Yesterday, the LADOT and City Planning made their quarterly update to the City Council on the progress of the implementation of the Bike Plan. The Council’s Transportation Committee also moved a motion that would transfer $475,000 to LADOT’s overtime account. Between the somewhat confounding report offered by the agencies and the revelation that bike projects have to be built on overtime, it’s no surprise that some advocates are anxious.
The funding motion addressed on Wednesday is a sort of good news/bad news motion. The motion allows the transfer of $475,000 from LADOT project accounts to overtime accounts so that LADOT can install new bike lanes and Sharrows. The good news is that these funds will see to the completion of eight bike lane projects totaling eight miles and nearly seventeen miles of Sharrowed Streets.
If implementation of these projects really does occur “in the next couple of weeks” it would be a great start for the city in the 2011 fiscal year. The Mayor famously promised 40 miles of new bike infrastructure a year last March at the Bike Plan signing, a promise which has gotten off to a somewhat rocky start. Knocking out 25 miles of that infrastructure in the first couple months of the year is a good sign.
But the “overtime” issue is a troubling one.
A couple of weeks ago I stood next to the Green Shared Lane in Long Beach talking with Long Beach’s Mobility Coordinator, Charlie Gandy. I asked him how much it cost to paint a green lane on each side of a main drag through Downtown Los Angeles. His answer? “$5,000.” When pressed, he admitted that he didn’t know the labor costs, because “those are fixed costs with the city.” In other words, painting bike infrastructure is just part of the job in Long Beach, and that saves the city hundreds of thousands of dollars in project costs.
As Bikeside Chris put it, ” As LADOT continues to bill the City for overtime, scarce Measure R, Transportation Enhancements, Congestion Mitigation and Air Quality and Transportation Development Act bike improvement funds quickly become depleted.” As the city over bills for bike projects now, it means less projects later.
The second major issue is that the LADOT and City Planning issued a report to update the Council on all the new bike plan projects underway and spent more time in the report talking about the public meetings they hold, open to the public but attended by insiders, known as the Bike Plan Implementation Meetings, which they just announced will be held quarterly rather than monthly.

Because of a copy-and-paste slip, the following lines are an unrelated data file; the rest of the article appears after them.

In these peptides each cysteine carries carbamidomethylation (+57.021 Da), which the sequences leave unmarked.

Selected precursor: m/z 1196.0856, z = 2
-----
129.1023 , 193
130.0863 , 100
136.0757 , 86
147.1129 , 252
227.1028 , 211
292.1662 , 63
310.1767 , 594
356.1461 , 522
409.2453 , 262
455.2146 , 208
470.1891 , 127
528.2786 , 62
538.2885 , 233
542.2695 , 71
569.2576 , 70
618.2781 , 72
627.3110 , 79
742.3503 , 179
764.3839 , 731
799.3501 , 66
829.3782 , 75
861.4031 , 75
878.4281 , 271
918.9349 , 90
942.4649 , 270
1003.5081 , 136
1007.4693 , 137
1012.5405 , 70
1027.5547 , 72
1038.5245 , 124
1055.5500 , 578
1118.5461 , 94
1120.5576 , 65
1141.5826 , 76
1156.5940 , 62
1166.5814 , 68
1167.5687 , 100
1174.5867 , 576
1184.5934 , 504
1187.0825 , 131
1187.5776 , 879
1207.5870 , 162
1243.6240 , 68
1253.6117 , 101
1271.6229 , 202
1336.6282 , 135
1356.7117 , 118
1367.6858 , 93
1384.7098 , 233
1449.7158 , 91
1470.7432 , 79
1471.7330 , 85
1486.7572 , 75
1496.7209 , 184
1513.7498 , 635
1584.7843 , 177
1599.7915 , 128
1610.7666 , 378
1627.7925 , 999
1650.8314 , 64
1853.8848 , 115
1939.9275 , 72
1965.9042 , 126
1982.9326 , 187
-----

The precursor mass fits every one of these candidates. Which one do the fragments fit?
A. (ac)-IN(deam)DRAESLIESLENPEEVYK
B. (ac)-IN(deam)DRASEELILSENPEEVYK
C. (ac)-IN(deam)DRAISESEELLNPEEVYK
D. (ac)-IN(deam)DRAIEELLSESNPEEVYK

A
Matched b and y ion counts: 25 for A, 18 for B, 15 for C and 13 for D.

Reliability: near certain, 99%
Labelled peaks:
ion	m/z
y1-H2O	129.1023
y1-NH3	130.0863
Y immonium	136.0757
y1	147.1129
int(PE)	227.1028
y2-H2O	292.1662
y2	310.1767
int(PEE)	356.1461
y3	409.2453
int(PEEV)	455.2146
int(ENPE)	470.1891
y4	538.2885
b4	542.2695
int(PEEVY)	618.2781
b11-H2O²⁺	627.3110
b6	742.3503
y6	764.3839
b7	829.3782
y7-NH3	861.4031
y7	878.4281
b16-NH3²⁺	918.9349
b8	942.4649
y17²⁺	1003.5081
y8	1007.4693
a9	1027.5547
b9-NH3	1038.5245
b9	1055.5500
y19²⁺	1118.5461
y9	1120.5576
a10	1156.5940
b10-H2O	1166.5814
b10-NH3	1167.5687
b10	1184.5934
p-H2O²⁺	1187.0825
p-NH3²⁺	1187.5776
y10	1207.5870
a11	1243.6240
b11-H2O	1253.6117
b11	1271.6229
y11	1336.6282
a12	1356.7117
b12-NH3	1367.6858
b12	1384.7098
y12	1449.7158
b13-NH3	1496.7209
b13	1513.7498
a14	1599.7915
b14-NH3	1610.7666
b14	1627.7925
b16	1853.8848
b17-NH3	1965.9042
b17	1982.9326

But the update has drawn criticism more for what isn’t in the document than what is.
“We would have liked to see some updates on how they’re trying to fund the program. What Safe Routes to School grants did the city apply for? What about the Metro call for projects?” asked the Los Angeles County Bike Coalition’s Alexis Lantz.
Bikeside’s critique is quite a bit harsher, as they point out that nowhere in the update does it actually say when projects are going to be completed, how long the projects are, or how much they cost. If you poke around the Internet a little, you can find more answers on the LADOT Bike Program website. At least the documents on that website tell the reader how long the projects are.
So what should an update look like? Lantz suggests something akin to the quarterly updates of PlaNYC, which not only gives much more detailed project updates, but also discusses the challenges the Apple faces as it tries to move towards sustainability.
But as we wait to see if the City can interpret its Bike Plan updates for the City Council and for the public in general, the bigger question is whether the city is failing to live up to the Mayor’s promise, or whether some shoddy updates are clouding a brighter picture.
We’ll stay tuned.